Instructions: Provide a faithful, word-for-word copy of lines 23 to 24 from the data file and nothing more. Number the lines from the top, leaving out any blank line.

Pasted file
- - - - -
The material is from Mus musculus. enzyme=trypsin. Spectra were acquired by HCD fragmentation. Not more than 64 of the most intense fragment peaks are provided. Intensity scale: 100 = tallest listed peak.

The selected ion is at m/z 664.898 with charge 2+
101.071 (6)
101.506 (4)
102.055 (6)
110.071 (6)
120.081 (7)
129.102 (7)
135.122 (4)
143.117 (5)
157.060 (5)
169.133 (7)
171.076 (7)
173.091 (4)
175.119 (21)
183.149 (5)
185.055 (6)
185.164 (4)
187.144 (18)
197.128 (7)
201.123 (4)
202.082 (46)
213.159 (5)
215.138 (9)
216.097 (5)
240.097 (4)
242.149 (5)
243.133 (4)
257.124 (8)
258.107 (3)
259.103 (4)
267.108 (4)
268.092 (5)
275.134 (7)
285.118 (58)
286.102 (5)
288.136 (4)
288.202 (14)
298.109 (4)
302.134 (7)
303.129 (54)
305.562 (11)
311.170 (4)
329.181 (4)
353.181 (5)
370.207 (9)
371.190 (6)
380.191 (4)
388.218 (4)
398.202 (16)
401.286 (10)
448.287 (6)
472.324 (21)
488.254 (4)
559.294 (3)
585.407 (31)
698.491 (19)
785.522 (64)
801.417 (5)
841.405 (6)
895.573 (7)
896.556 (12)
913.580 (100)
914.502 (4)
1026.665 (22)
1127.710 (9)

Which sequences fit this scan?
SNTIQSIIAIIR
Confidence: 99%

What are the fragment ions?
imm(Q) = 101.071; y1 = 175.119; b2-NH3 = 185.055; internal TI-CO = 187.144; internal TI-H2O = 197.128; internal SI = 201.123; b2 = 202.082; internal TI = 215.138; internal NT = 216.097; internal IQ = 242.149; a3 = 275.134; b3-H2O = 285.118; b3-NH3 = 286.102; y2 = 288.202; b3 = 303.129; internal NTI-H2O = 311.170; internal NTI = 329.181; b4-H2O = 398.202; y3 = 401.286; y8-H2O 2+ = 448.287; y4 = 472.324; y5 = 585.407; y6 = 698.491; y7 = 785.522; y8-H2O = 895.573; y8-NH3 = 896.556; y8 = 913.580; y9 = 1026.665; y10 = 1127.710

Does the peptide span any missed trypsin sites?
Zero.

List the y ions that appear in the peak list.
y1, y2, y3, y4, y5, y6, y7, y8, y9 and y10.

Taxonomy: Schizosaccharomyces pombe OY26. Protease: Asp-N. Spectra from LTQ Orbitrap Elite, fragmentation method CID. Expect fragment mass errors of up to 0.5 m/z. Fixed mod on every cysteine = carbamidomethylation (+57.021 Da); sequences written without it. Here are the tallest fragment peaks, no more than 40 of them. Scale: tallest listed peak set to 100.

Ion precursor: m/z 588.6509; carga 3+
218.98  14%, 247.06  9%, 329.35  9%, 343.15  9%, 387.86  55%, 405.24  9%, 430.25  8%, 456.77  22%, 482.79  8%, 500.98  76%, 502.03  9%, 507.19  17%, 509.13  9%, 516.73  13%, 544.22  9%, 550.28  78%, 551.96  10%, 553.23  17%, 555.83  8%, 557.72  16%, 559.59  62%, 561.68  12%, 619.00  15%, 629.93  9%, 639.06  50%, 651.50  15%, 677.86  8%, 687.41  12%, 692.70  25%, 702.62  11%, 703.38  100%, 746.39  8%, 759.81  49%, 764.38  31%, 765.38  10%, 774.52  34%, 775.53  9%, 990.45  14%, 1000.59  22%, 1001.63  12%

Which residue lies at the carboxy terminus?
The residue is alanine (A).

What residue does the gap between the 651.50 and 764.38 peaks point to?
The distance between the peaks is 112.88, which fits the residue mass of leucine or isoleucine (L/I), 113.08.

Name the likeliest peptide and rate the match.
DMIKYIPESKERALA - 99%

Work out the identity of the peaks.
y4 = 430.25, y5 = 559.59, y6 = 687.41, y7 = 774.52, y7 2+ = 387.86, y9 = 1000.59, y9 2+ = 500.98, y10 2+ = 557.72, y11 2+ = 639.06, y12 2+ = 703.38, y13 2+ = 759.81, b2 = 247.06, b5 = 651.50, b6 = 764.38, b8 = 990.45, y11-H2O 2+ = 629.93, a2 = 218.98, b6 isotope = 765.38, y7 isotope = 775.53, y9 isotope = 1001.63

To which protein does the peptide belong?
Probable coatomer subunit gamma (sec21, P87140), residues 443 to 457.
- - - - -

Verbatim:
213.159 (5)
215.138 (9)